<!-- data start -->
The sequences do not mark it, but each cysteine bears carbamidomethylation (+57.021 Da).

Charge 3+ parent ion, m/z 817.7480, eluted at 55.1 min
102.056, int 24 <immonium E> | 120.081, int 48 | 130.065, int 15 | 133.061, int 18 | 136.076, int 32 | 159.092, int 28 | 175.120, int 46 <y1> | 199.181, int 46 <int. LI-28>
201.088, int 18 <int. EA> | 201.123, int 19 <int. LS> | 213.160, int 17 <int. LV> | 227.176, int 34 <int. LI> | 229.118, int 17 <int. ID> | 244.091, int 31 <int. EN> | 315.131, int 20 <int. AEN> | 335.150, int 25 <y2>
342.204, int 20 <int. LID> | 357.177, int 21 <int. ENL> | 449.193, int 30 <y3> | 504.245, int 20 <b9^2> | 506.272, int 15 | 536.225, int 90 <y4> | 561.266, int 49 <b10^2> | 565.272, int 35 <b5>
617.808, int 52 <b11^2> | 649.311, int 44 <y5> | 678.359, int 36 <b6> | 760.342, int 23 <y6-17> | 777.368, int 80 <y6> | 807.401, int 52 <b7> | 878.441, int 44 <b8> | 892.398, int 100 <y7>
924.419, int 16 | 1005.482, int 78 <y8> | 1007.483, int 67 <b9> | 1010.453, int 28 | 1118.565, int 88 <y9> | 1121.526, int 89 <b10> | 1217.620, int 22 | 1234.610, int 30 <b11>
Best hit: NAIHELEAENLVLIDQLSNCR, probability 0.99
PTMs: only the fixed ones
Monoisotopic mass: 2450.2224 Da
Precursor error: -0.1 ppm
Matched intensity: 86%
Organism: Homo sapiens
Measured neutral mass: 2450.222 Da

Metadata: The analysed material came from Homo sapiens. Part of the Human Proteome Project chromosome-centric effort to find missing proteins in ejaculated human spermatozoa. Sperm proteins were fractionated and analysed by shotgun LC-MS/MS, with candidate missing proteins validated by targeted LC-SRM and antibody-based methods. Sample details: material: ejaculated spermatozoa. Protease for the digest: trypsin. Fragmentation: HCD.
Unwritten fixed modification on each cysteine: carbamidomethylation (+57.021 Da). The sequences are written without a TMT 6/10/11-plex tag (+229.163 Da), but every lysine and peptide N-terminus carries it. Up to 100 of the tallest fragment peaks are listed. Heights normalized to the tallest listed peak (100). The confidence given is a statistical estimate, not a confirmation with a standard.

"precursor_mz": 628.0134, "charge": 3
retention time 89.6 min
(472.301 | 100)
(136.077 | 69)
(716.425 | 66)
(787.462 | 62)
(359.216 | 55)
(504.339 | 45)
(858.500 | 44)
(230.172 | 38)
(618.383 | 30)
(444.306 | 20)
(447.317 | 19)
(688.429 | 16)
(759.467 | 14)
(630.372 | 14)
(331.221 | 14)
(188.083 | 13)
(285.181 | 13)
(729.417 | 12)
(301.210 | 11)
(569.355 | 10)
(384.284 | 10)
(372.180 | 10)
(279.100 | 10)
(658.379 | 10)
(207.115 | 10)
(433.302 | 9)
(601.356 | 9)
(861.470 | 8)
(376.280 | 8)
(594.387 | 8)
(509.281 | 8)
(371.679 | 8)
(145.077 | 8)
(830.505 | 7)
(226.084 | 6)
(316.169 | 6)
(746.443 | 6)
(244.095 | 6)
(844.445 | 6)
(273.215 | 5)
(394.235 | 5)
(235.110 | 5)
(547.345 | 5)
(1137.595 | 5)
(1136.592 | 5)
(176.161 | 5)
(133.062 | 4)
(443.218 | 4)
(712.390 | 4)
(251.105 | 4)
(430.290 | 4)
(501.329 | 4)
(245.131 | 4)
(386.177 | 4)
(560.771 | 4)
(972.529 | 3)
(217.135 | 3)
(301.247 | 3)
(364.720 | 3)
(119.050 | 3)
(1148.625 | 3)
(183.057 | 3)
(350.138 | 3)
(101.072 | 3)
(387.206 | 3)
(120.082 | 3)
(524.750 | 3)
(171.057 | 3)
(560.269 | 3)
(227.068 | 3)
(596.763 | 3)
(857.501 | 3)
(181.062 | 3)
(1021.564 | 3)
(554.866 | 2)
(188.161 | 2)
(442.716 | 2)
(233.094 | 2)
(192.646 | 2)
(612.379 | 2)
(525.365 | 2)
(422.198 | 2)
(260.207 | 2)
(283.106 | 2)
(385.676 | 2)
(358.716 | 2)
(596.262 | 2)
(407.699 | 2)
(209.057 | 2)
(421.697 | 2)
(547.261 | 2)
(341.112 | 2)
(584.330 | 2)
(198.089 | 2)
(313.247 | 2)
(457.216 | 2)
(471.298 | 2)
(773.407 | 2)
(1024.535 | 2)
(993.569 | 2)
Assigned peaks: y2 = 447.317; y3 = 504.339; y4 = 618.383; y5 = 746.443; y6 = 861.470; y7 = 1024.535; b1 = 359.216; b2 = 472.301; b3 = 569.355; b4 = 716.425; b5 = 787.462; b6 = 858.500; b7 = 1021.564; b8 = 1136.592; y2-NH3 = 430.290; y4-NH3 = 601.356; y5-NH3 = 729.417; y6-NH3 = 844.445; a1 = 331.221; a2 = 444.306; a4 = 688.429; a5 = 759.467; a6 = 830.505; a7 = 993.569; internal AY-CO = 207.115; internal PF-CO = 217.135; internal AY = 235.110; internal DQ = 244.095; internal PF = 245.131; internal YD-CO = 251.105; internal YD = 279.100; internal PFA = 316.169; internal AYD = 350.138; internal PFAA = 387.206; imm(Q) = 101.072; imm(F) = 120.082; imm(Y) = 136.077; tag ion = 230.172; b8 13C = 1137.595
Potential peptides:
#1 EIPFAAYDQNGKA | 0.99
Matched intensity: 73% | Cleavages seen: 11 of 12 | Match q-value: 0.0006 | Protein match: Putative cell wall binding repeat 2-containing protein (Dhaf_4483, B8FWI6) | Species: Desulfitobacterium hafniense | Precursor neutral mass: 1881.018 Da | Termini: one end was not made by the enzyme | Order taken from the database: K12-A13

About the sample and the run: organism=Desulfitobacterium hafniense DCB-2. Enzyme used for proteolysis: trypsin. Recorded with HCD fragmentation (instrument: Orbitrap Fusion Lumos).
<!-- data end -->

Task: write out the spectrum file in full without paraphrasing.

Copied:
The sequences do not mark it, but each cysteine bears carbamidomethylation (+57.021 Da).

Charge 3+ parent ion, m/z 817.7480, eluted at 55.1 min
102.056, int 24 <immonium E> | 120.081, int 48 | 130.065, int 15 | 133.061, int 18 | 136.076, int 32 | 159.092, int 28 | 175.120, int 46 <y1> | 199.181, int 46 <int. LI-28>
201.088, int 18 <int. EA> | 201.123, int 19 <int. LS> | 213.160, int 17 <int. LV> | 227.176, int 34 <int. LI> | 229.118, int 17 <int. ID> | 244.091, int 31 <int. EN> | 315.131, int 20 <int. AEN> | 335.150, int 25 <y2>
342.204, int 20 <int. LID> | 357.177, int 21 <int. ENL> | 449.193, int 30 <y3> | 504.245, int 20 <b9^2> | 506.272, int 15 | 536.225, int 90 <y4> | 561.266, int 49 <b10^2> | 565.272, int 35 <b5>
617.808, int 52 <b11^2> | 649.311, int 44 <y5> | 678.359, int 36 <b6> | 760.342, int 23 <y6-17> | 777.368, int 80 <y6> | 807.401, int 52 <b7> | 878.441, int 44 <b8> | 892.398, int 100 <y7>
924.419, int 16 | 1005.482, int 78 <y8> | 1007.483, int 67 <b9> | 1010.453, int 28 | 1118.565, int 88 <y9> | 1121.526, int 89 <b10> | 1217.620, int 22 | 1234.610, int 30 <b11>
Best hit: NAIHELEAENLVLIDQLSNCR, probability 0.99
PTMs: only the fixed ones
Monoisotopic mass: 2450.2224 Da
Precursor error: -0.1 ppm
Matched intensity: 86%
Organism: Homo sapiens
Measured neutral mass: 2450.222 Da

Metadata: The analysed material came from Homo sapiens. Part of the Human Proteome Project chromosome-centric effort to find missing proteins in ejaculated human spermatozoa. Sperm proteins were fractionated and analysed by shotgun LC-MS/MS, with candidate missing proteins validated by targeted LC-SRM and antibody-based methods. Sample details: material: ejaculated spermatozoa. Protease for the digest: trypsin. Fragmentation: HCD.
Unwritten fixed modification on each cysteine: carbamidomethylation (+57.021 Da). The sequences are written without a TMT 6/10/11-plex tag (+229.163 Da), but every lysine and peptide N-terminus carries it. Up to 100 of the tallest fragment peaks are listed. Heights normalized to the tallest listed peak (100). The confidence given is a statistical estimate, not a confirmation with a standard.

"precursor_mz": 628.0134, "charge": 3
retention time 89.6 min
(472.301 | 100)
(136.077 | 69)
(716.425 | 66)
(787.462 | 62)
(359.216 | 55)
(504.339 | 45)
(858.500 | 44)
(230.172 | 38)
(618.383 | 30)
(444.306 | 20)
(447.317 | 19)
(688.429 | 16)
(759.467 | 14)
(630.372 | 14)
(331.221 | 14)
(188.083 | 13)
(285.181 | 13)
(729.417 | 12)
(301.210 | 11)
(569.355 | 10)
(384.284 | 10)
(372.180 | 10)
(279.100 | 10)
(658.379 | 10)
(207.115 | 10)
(433.302 | 9)
(601.356 | 9)
(861.470 | 8)
(376.280 | 8)
(594.387 | 8)
(509.281 | 8)
(371.679 | 8)
(145.077 | 8)
(830.505 | 7)
(226.084 | 6)
(316.169 | 6)
(746.443 | 6)
(244.095 | 6)
(844.445 | 6)
(273.215 | 5)
(394.235 | 5)
(235.110 | 5)
(547.345 | 5)
(1137.595 | 5)
(1136.592 | 5)
(176.161 | 5)
(133.062 | 4)
(443.218 | 4)
(712.390 | 4)
(251.105 | 4)
(430.290 | 4)
(501.329 | 4)
(245.131 | 4)
(386.177 | 4)
(560.771 | 4)
(972.529 | 3)
(217.135 | 3)
(301.247 | 3)
(364.720 | 3)
(119.050 | 3)
(1148.625 | 3)
(183.057 | 3)
(350.138 | 3)
(101.072 | 3)
(387.206 | 3)
(120.082 | 3)
(524.750 | 3)
(171.057 | 3)
(560.269 | 3)
(227.068 | 3)
(596.763 | 3)
(857.501 | 3)
(181.062 | 3)
(1021.564 | 3)
(554.866 | 2)
(188.161 | 2)
(442.716 | 2)
(233.094 | 2)
(192.646 | 2)
(612.379 | 2)
(525.365 | 2)
(422.198 | 2)
(260.207 | 2)
(283.106 | 2)
(385.676 | 2)
(358.716 | 2)
(596.262 | 2)
(407.699 | 2)
(209.057 | 2)
(421.697 | 2)
(547.261 | 2)
(341.112 | 2)
(584.330 | 2)
(198.089 | 2)
(313.247 | 2)
(457.216 | 2)
(471.298 | 2)
(773.407 | 2)
(1024.535 | 2)
(993.569 | 2)
Assigned peaks: y2 = 447.317; y3 = 504.339; y4 = 618.383; y5 = 746.443; y6 = 861.470; y7 = 1024.535; b1 = 359.216; b2 = 472.301; b3 = 569.355; b4 = 716.425; b5 = 787.462; b6 = 858.500; b7 = 1021.564; b8 = 1136.592; y2-NH3 = 430.290; y4-NH3 = 601.356; y5-NH3 = 729.417; y6-NH3 = 844.445; a1 = 331.221; a2 = 444.306; a4 = 688.429; a5 = 759.467; a6 = 830.505; a7 = 993.569; internal AY-CO = 207.115; internal PF-CO = 217.135; internal AY = 235.110; internal DQ = 244.095; internal PF = 245.131; internal YD-CO = 251.105; internal YD = 279.100; internal PFA = 316.169; internal AYD = 350.138; internal PFAA = 387.206; imm(Q) = 101.072; imm(F) = 120.082; imm(Y) = 136.077; tag ion = 230.172; b8 13C = 1137.595
Potential peptides:
#1 EIPFAAYDQNGKA | 0.99
Matched intensity: 73% | Cleavages seen: 11 of 12 | Match q-value: 0.0006 | Protein match: Putative cell wall binding repeat 2-containing protein (Dhaf_4483, B8FWI6) | Species: Desulfitobacterium hafniense | Precursor neutral mass: 1881.018 Da | Termini: one end was not made by the enzyme | Order taken from the database: K12-A13

About the sample and the run: organism=Desulfitobacterium hafniense DCB-2. Enzyme used for proteolysis: trypsin. Recorded with HCD fragmentation (instrument: Orbitrap Fusion Lumos).